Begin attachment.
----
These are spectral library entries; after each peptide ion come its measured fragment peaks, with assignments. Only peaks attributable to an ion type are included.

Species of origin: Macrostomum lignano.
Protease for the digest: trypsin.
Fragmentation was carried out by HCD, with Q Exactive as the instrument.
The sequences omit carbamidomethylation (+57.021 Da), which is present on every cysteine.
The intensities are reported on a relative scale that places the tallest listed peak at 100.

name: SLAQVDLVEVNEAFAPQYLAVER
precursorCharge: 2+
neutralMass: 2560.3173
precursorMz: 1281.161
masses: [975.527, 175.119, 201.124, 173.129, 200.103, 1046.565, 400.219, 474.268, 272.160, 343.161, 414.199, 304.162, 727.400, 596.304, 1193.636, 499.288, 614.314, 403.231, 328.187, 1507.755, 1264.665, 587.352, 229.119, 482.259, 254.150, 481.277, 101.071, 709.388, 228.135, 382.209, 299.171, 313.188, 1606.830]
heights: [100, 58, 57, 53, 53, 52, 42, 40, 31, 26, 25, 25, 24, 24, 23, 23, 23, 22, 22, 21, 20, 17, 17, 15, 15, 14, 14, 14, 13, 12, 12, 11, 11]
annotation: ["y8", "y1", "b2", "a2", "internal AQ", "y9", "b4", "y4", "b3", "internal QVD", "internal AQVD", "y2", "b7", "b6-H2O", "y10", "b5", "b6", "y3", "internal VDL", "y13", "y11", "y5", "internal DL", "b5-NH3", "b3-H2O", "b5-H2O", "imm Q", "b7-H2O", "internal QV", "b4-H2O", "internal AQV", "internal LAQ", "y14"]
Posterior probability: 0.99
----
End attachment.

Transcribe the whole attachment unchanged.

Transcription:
These are spectral library entries; after each peptide ion come its measured fragment peaks, with assignments. Only peaks attributable to an ion type are included.

Species of origin: Macrostomum lignano.
Protease for the digest: trypsin.
Fragmentation was carried out by HCD, with Q Exactive as the instrument.
The sequences omit carbamidomethylation (+57.021 Da), which is present on every cysteine.
The intensities are reported on a relative scale that places the tallest listed peak at 100.

name: SLAQVDLVEVNEAFAPQYLAVER
precursorCharge: 2+
neutralMass: 2560.3173
precursorMz: 1281.161
masses: [975.527, 175.119, 201.124, 173.129, 200.103, 1046.565, 400.219, 474.268, 272.160, 343.161, 414.199, 304.162, 727.400, 596.304, 1193.636, 499.288, 614.314, 403.231, 328.187, 1507.755, 1264.665, 587.352, 229.119, 482.259, 254.150, 481.277, 101.071, 709.388, 228.135, 382.209, 299.171, 313.188, 1606.830]
heights: [100, 58, 57, 53, 53, 52, 42, 40, 31, 26, 25, 25, 24, 24, 23, 23, 23, 22, 22, 21, 20, 17, 17, 15, 15, 14, 14, 14, 13, 12, 12, 11, 11]
annotation: ["y8", "y1", "b2", "a2", "internal AQ", "y9", "b4", "y4", "b3", "internal QVD", "internal AQVD", "y2", "b7", "b6-H2O", "y10", "b5", "b6", "y3", "internal VDL", "y13", "y11", "y5", "internal DL", "b5-NH3", "b3-H2O", "b5-H2O", "imm Q", "b7-H2O", "internal QV", "b4-H2O", "internal AQV", "internal LAQ", "y14"]
Posterior probability: 0.99